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Home > Blogs > Anthony Harrington > What price for the carbon tax now Australia has dumped it? Part One

What price for the carbon tax now Australia has dumped it? Part One

What price for the carbon tax now Australia has dumped it? Part One Anthony Harrington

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One of the saddest things about democracies is that it is extremely difficult for politicians to do the right thing when the required course of action would create short term pain for large numbers of people. Arguing that we should take some pain now, to avoid much greater and more long lasting pain later, is extremely difficult. People may listen and some may even nod in agreement, but they generally end up voting for the other guy.  The carbon tax falls precisely into this category.

For a variety of historical reasons, Europe and the UK have been the most receptive to the idea and have gone a long way towards getting a working system off the ground. However, the costs associated with implementing a carbon tax hit electricity generating companies and big manufacturers, and they pass on the pain to the consumer, so the more meaningful (i.e. steeper) the carbon tax gets, the more push back there is from consumers - and, of course, from business. Which brings us on to the interesting question of how high the carbon tax should be. Set the price too low and all you have is a very expensive fig leaf. However if the price is high, and there are arguments that the "correct" price is somewhere north of $1,500 a ton instead of the $20 to $200 that we are currently seeing, then industry virtually grinds to a halt and consumers find themselves with energy and other bills that drive them to bankruptcy. Go down that road and the push back from the consumer will topple governments in short order - and kill the carbon tax in the process.

Interestingly, a US fact sheet on carbon pricing around the world, from the Environmental and Energy Study Institute, shows that the EU's Emissions Trading Scheme saw carbon prices fall to under €10 a ton ($12) in 2012. The US Regional Greenhouse Gas Initiative, which compels power plants with generating capacity above 25MW to participate in carbon allowances, prices a ton of carbon at somewhere between $2.06 and $3.51. Compare these prices with a study by the Stockholm Environment Institute, Climate risks and carbon prices: revising the social cost of carbon, where some plausible scenarios suggest that the real price should be somewhere north of $1,500 a ton, and the efforts to date the various carbon pricing initiatives seem somewhat farcical. Nevertheless, it seems that even the current low pricing being accorded to carbon is too much short term pain for some to bear.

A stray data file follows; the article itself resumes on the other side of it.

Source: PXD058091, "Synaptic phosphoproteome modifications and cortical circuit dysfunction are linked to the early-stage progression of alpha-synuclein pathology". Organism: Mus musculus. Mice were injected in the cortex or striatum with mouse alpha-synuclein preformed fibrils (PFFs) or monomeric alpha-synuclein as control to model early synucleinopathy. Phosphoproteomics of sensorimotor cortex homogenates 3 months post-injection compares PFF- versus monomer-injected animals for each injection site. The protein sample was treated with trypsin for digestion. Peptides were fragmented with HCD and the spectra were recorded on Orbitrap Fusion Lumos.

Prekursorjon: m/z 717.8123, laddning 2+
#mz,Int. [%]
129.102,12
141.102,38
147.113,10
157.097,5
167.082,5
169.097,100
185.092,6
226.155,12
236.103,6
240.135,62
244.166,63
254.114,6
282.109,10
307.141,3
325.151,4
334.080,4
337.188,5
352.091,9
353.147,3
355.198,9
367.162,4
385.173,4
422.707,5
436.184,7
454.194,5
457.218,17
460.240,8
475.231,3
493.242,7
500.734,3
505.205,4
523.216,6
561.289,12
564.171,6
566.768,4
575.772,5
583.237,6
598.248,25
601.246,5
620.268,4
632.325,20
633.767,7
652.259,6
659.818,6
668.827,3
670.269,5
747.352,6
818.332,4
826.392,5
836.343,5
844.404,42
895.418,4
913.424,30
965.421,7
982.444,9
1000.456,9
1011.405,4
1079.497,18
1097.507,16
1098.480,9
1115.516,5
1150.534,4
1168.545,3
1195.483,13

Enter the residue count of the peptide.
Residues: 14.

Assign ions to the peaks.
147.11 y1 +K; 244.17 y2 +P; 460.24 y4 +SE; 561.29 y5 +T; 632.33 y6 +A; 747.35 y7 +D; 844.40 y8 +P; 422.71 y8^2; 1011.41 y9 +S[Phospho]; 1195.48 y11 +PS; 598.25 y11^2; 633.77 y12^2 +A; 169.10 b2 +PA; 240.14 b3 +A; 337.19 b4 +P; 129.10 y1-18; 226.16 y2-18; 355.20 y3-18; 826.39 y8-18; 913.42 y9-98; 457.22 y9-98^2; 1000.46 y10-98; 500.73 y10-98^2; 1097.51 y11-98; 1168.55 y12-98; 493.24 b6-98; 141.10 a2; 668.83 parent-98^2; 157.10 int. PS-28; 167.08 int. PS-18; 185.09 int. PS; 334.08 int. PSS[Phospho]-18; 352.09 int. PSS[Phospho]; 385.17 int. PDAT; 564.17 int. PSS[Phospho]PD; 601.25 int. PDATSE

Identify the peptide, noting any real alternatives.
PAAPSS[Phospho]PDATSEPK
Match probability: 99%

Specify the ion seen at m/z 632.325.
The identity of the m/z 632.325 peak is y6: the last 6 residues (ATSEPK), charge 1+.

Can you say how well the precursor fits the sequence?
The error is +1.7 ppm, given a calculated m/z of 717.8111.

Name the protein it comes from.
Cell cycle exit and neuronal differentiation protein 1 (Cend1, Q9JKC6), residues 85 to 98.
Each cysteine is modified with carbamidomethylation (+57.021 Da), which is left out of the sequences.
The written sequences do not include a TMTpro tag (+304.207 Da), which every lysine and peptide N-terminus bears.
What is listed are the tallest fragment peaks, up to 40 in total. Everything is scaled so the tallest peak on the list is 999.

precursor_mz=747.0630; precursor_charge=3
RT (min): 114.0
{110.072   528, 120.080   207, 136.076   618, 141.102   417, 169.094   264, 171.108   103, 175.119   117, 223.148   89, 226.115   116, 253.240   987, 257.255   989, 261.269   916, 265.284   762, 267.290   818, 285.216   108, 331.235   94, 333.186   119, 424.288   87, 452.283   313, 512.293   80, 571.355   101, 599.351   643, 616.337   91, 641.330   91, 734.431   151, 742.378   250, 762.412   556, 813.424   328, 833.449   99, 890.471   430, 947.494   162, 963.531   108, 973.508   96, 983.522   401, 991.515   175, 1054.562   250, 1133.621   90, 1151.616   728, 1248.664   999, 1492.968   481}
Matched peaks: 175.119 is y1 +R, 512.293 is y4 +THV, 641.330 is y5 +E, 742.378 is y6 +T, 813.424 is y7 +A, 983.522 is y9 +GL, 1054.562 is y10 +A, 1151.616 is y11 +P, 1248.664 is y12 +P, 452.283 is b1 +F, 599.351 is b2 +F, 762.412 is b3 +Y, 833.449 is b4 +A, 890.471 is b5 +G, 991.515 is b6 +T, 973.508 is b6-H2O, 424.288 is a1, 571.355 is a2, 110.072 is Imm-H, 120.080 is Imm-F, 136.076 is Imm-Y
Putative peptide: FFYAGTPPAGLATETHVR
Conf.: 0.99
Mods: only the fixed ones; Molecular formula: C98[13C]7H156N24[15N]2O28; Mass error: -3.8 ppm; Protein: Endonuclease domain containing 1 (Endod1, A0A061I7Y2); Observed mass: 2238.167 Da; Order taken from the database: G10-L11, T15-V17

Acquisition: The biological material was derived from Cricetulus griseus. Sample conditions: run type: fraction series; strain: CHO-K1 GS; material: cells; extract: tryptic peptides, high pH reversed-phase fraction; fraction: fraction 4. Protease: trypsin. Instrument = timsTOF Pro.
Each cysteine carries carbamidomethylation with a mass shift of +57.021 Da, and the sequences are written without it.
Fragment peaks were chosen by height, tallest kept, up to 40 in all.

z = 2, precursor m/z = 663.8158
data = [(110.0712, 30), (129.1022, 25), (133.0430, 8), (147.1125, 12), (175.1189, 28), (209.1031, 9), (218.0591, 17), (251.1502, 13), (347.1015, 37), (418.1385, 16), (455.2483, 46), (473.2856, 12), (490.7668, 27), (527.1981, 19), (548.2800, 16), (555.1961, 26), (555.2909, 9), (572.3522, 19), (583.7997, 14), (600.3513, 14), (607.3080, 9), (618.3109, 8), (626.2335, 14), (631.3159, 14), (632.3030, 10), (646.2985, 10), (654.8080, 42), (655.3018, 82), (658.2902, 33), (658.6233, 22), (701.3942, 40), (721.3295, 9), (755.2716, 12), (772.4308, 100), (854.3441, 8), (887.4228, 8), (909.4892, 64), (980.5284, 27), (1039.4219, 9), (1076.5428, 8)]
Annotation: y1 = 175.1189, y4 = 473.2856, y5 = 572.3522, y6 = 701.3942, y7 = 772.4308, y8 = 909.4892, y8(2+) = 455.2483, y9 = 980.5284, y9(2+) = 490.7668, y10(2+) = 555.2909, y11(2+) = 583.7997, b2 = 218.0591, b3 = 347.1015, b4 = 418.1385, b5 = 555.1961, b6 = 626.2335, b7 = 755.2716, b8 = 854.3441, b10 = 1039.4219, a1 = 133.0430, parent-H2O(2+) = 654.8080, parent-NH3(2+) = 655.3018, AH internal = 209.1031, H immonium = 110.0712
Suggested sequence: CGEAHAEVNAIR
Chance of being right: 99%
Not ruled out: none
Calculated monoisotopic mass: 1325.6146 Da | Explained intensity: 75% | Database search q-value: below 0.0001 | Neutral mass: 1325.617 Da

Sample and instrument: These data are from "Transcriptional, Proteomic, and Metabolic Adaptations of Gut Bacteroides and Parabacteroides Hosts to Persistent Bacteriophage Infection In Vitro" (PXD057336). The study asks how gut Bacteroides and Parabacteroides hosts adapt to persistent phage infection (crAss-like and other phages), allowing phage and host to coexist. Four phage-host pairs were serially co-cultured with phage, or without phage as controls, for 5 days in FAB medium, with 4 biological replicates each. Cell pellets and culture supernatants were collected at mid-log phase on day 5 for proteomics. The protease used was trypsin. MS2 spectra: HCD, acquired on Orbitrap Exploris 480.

It is no accident that perhaps the major plank in the winning party's platform in the recent Australian elections was a promise to dump Australia's embryonic carbon tax. The new Australian Prime Minister, Tony Abbott, is on record as calling climate science "absolute crap" and ran on a pledge to kill the carbon tax and other climate initiatives introduced by the Labor Party government. Australians gave the matter some thought and voted in droves for Abbott. His party and campaign were heavily supported by the Australian mining and oil and gas sectors and his government has vowed that scrapping the carbon tax will be their "first order of business".

Where does that leave global initiatives to implement a universal carbon tax? At the very least, even the most optimistic supporter of a carbon tax would have to admit that it is "unhelpful", and most would say that it is near disastrous. If you are not a climate change denier, and many are, then a carbon tax looks like one of the fairest, and least costly ways of rowing back the age old business practice of "externalizing costs". Of course, unless specifically prevented from doing so, businesses will try to take advantage of society's indifference in order to push a significant proportion of business costs off their books and onto society at large. If you can get away with dumping your industrial waste cost-free into a river, then it is the larger society who ultimately picks up the bill for the pollution - in increased medical claims, ruined landscapes and so on.

Similarly, if climate change and global warming lead to wilder weather events, we all pay the price.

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Further reading on climate change and industry:




Tags: Australia , Australian elections , carbon price , carbon tax , carbon trading , climate change , climate denier , emissions trading scheme , Environmental and Energy Study Institute , global warming , Labor Party , oil and gas , Regional Greenhouse Gas Initiative , Stockholm Environment Institute , Tony Abbott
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